Q. "In response to 'Let Crying Babies Lie,' I wish you had let this woman know that she seemed like a concerned, caring mother who wants to meet the needs of her young child.
"Are you familiar with Erik Erikson's first stage of development, that a child learns either to trust -- or mistrust? A child learns trust by having her needs met.
"My 2 1/2-year-old also would climb in bed with us during the night. (I refer you to The Family Bed by Tine Thevenin, a self-published book which some libraries carry.)
"Who doesn't like to sleep with someone or in someone else's room? Why are children different?
"Why must we feel so threatened by a young child, so afraid they are out to get us, turn us around, use us?
"We don't like our needs to be ignored; let's not ignore theirs."
Q. (from another irate parent): "I, too, have a child who was waking up 2-4 times a night, and resisted his crib after nursing. After much reading, thinking and discussion with my husband, I realized that not only does my child have needs during the day, but also at night.
"That helped me relax with my child, instead of resenting him. When he awoke, I would simply bring him to bed and both of us would fall back to sleep.
After several months, he would return to his bed after a brief nursing. He is now 22 months old and sleeps in his own bed.
"Your answer saddened me. I think it typifies our society's attitude, which encourages children to be independent very young. Maybe if we allowed them more security, they would be more confident adults."
A. Some days are like this; thank heavens, not many.
There are many ways to rear children and the best ones are instinctive. Parents who follow their own inclinations encourage their children to have the same attitudes, values, discipline, interests--and humor -- that they have. If these inclinations are sound -- and they usually are -- they will be friends down all the days.
However, there are times when parents feel unsure of themselves, or simply can't agree. If they are concerned and caring enough, they read, think, discuss--and they ask questions. Whoever answers -- doctor, psychologist, teacher, or like moi, a plain old parent -- filters advice through a special prism.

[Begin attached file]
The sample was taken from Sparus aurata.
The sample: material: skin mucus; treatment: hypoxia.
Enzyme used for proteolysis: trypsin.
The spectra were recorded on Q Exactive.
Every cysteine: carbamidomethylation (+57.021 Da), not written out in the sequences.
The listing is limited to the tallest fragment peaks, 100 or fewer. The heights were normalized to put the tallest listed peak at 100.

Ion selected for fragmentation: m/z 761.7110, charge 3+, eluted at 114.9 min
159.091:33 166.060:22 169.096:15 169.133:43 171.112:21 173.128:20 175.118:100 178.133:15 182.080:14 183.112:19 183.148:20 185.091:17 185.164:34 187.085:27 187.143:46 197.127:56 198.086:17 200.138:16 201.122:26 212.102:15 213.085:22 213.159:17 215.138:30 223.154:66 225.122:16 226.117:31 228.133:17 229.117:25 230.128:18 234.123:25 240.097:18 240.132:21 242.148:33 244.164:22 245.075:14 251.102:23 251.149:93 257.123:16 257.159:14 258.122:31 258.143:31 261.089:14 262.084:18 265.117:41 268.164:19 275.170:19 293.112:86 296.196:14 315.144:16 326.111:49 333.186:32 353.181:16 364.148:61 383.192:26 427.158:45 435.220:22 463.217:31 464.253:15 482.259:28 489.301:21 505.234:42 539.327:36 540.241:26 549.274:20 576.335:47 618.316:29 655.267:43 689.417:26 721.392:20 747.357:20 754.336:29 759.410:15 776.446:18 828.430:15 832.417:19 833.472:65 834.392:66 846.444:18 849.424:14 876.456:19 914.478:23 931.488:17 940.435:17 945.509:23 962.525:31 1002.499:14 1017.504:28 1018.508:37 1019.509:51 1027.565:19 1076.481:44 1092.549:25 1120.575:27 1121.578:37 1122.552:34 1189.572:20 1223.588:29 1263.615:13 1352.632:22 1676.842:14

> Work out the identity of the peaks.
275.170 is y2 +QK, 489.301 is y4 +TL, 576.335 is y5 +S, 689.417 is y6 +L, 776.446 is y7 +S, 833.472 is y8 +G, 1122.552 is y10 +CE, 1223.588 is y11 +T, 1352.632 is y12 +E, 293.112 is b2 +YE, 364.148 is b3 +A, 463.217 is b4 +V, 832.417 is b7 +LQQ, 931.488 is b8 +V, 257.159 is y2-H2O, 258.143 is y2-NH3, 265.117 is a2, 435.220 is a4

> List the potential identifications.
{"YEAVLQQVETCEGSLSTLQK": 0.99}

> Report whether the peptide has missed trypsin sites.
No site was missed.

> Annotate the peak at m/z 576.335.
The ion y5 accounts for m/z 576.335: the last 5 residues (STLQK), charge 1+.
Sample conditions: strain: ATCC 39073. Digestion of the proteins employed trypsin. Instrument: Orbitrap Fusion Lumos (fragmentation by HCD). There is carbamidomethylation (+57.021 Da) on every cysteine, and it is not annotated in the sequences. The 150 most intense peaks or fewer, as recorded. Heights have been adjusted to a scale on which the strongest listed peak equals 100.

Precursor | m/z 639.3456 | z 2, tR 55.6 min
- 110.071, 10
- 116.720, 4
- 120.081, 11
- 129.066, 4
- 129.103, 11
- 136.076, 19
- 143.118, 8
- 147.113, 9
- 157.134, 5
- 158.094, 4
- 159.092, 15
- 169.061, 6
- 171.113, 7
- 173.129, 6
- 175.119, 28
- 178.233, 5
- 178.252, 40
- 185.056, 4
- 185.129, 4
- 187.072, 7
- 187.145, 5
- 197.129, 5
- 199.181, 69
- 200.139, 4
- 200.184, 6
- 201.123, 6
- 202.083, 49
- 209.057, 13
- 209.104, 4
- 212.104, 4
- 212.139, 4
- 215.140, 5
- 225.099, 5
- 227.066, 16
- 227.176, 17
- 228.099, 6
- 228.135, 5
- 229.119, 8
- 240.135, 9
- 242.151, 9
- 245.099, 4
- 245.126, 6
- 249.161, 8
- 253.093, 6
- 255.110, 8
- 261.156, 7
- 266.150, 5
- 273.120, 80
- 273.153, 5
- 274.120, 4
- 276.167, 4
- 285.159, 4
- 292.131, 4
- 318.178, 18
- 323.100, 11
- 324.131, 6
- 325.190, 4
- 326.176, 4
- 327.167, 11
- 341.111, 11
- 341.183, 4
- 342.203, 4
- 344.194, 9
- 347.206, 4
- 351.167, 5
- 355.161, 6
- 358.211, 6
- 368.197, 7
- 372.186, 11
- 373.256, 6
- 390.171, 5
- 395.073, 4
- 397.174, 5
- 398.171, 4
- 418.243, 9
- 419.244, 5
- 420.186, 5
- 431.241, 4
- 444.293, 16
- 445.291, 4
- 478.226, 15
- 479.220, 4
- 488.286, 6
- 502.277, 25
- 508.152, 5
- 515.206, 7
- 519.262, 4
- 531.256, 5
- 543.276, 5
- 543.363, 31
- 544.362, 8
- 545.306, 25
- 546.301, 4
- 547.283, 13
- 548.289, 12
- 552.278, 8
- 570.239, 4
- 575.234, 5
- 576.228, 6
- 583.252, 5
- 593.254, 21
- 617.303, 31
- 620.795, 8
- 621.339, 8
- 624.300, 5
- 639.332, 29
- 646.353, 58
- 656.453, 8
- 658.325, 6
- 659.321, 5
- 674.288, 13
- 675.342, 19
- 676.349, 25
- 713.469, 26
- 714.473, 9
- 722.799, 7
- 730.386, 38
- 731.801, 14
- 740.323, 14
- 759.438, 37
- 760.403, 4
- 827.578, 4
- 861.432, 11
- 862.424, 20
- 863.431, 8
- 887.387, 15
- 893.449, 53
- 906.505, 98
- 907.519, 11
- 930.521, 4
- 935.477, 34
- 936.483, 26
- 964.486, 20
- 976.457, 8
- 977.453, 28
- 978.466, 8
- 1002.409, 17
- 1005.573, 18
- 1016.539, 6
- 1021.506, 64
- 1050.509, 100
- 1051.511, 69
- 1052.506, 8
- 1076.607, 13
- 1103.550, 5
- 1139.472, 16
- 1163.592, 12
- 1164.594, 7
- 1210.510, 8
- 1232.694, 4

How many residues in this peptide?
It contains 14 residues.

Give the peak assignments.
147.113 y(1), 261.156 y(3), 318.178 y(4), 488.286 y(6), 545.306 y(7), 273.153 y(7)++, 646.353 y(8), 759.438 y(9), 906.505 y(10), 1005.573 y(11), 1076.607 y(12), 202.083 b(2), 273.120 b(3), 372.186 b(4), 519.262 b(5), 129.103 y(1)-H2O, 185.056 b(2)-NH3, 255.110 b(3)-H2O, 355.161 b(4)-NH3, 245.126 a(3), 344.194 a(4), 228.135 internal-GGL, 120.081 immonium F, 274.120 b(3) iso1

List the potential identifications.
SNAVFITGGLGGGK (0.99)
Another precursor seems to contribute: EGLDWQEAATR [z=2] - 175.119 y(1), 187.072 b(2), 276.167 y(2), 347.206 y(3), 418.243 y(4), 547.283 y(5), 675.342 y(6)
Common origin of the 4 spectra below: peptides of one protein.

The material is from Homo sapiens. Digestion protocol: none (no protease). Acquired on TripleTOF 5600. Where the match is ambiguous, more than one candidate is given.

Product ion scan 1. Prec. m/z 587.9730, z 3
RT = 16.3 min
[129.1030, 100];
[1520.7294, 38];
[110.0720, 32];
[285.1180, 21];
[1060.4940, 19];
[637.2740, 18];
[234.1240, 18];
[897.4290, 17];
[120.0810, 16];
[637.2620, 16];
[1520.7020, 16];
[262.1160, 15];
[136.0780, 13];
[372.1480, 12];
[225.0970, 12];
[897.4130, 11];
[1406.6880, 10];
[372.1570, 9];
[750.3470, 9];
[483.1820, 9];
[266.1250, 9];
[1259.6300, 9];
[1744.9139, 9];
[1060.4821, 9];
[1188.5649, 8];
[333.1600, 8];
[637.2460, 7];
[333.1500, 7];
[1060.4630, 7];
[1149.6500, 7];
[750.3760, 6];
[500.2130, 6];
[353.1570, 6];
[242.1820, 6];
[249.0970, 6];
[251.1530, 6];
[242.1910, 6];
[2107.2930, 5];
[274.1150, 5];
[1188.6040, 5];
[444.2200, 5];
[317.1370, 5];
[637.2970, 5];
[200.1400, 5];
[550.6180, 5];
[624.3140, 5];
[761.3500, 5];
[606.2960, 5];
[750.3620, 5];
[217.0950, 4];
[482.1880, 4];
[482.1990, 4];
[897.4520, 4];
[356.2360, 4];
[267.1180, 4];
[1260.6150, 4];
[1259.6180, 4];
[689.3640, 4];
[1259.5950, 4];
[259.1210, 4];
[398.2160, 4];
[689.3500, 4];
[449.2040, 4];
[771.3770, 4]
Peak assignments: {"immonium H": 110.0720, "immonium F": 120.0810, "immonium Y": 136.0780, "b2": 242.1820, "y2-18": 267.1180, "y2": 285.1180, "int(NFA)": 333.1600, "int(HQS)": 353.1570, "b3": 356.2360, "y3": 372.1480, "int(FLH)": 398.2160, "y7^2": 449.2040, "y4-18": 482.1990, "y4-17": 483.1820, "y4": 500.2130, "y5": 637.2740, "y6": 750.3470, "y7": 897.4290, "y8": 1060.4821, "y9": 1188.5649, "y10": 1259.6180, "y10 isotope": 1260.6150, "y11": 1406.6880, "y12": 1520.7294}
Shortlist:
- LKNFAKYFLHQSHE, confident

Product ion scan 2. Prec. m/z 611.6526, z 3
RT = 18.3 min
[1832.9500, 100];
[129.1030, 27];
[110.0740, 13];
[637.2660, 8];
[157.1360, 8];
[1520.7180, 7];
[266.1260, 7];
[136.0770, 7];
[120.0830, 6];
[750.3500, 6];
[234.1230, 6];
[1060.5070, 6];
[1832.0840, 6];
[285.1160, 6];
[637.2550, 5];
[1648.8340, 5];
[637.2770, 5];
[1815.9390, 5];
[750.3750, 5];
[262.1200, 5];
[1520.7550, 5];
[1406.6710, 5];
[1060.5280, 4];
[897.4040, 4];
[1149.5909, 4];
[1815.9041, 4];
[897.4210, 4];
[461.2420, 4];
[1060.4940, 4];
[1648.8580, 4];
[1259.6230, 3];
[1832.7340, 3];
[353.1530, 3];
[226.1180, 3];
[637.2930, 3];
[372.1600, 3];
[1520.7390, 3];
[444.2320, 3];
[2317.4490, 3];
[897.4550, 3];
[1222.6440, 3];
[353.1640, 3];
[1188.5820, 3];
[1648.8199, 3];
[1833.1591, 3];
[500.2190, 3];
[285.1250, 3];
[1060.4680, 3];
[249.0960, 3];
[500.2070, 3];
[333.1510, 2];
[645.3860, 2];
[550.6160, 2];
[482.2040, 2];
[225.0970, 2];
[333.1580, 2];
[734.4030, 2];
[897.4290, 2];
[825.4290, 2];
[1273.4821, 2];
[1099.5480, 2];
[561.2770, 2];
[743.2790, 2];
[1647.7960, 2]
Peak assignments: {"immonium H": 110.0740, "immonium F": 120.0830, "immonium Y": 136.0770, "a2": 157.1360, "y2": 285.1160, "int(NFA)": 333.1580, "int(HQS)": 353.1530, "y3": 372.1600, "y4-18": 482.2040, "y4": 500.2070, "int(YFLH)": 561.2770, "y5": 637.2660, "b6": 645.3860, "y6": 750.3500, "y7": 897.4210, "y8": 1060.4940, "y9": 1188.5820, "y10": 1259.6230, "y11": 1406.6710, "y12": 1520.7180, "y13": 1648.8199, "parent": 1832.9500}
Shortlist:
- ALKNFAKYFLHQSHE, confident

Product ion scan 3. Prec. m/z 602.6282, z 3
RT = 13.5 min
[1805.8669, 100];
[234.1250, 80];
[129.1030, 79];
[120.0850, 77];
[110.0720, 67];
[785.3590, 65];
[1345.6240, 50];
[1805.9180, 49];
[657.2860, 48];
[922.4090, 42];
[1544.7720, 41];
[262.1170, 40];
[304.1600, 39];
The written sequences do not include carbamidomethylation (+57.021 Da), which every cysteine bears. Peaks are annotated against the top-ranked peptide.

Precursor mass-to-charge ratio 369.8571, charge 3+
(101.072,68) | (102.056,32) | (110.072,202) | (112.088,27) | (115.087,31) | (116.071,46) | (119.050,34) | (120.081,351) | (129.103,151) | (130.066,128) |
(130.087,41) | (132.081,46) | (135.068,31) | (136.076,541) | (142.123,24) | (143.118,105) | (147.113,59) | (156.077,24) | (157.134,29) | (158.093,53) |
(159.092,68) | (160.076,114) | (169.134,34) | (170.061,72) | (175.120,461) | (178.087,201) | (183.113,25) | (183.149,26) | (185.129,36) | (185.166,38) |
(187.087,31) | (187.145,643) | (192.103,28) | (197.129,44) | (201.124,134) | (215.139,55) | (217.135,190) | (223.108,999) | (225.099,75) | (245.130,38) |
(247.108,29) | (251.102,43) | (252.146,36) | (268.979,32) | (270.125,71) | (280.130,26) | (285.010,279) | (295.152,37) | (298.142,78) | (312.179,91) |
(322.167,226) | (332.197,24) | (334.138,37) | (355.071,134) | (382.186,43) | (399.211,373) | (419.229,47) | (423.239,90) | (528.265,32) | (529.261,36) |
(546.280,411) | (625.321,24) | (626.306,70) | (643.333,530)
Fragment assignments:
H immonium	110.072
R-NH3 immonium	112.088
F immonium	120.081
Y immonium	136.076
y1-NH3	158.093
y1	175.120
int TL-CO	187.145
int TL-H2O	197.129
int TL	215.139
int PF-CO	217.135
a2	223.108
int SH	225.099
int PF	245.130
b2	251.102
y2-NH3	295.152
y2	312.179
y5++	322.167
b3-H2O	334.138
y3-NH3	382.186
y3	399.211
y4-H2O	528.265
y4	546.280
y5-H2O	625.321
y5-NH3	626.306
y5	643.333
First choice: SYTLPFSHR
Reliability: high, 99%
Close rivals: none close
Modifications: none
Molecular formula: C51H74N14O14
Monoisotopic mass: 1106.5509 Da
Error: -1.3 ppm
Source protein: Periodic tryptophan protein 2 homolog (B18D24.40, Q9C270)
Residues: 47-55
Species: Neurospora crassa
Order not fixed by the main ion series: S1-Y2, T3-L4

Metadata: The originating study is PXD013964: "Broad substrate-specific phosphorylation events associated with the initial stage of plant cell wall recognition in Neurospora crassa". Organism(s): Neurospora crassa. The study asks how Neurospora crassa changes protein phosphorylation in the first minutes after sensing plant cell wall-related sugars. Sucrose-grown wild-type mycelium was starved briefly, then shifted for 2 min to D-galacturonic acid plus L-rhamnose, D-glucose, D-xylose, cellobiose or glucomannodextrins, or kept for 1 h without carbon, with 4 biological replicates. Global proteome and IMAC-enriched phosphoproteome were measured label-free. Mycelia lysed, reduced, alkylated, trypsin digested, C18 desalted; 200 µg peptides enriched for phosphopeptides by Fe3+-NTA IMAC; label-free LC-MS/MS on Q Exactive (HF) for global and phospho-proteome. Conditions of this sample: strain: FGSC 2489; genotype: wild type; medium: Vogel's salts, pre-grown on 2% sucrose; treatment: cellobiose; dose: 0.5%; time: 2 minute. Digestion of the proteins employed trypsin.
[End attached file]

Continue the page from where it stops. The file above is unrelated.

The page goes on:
No two people ever agree completely -- especially about something as important as child care -- but the advice given to that mother and her 21-month-old child wasn't as different from yours as the headline implied, or you seem to have inferred.
Of course a child should be answered when she cries, day or night. She should be attended, kissed, soothed, but if she cries in the night, she stays in her own bed. At first it may mean checking and calming her 10 times between bedtime and dawn, but she's much too old to need 2-4 feedings, or even one. If self-demand goes on too long, it turns into selfishness.
It isn't as if she's still learning trust at that age. If a child's needs are met in the first year of life, she should be able to keep the faith she was born with. According to Erikson, a child of 21 months is ready to exercise independence. This means she makes extra demands and learns to accept it when a few aren't met.
Some parents are generous enough to share their bed with a leaky, squeaky child. Some will go back to their own beds a few months later, but this is more the exception than the rule.
To this parent, the family bed is the place to tuck a feverish child at night, with a hand across her tummy so a rising temperature can get immediate attention. And the family bed is the special treat -- to cuddle up for a bedtime story, to look at the comics on Sunday morning, to talk seriously about Santa Claus and stars and scares.
It's true that child care is a 24-hour responsibility, but parents have needs too. A child both blesses and stresses a marriage. There's no point in tipping the balance.